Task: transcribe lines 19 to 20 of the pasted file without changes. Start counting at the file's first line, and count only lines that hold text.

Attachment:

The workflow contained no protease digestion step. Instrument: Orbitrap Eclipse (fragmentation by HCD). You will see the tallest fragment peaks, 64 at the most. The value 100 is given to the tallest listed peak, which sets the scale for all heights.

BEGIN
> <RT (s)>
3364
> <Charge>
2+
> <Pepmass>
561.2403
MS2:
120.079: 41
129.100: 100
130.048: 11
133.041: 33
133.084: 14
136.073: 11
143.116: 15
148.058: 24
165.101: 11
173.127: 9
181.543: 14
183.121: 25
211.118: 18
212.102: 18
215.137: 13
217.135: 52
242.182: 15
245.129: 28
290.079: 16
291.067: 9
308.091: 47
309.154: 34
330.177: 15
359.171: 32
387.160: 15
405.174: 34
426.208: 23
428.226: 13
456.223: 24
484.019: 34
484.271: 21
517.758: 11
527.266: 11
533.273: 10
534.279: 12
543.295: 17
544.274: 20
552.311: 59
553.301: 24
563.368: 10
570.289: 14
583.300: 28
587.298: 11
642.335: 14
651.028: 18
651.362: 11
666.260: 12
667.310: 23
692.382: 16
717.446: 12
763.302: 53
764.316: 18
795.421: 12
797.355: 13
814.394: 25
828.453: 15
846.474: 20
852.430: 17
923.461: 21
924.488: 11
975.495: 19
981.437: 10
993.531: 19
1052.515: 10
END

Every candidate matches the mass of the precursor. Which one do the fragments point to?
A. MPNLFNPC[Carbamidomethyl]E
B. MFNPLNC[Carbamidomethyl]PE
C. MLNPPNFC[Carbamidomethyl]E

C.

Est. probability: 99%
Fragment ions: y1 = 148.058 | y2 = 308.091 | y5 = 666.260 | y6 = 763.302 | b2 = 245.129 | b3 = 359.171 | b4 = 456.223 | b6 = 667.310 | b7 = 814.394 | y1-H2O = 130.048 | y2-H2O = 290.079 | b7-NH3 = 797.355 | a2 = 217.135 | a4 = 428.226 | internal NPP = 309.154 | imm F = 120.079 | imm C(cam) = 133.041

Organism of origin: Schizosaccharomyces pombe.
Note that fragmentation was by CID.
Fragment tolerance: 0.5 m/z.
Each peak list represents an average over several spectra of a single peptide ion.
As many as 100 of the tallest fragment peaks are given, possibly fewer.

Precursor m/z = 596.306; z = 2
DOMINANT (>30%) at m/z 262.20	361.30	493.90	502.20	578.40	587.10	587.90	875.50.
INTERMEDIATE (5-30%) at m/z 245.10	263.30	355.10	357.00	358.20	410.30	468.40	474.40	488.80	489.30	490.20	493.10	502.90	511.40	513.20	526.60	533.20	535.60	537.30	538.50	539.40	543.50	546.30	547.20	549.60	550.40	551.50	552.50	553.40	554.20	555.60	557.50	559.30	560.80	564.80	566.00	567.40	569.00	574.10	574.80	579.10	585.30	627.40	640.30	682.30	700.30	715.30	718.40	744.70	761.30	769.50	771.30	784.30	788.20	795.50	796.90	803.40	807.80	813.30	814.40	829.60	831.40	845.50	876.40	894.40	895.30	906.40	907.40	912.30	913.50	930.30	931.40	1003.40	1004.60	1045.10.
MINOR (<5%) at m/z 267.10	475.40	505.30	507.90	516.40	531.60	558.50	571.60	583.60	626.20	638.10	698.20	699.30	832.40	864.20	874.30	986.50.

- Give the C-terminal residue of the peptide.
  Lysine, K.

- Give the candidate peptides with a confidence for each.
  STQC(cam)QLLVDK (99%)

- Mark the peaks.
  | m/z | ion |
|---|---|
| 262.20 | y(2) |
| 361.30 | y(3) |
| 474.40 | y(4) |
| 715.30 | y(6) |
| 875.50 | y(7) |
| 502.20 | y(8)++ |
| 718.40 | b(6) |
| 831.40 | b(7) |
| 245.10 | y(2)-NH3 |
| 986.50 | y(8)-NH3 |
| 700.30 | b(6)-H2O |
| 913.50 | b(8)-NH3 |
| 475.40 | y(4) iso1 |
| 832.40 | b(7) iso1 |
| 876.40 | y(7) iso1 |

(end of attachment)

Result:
173.127: 9
181.543: 14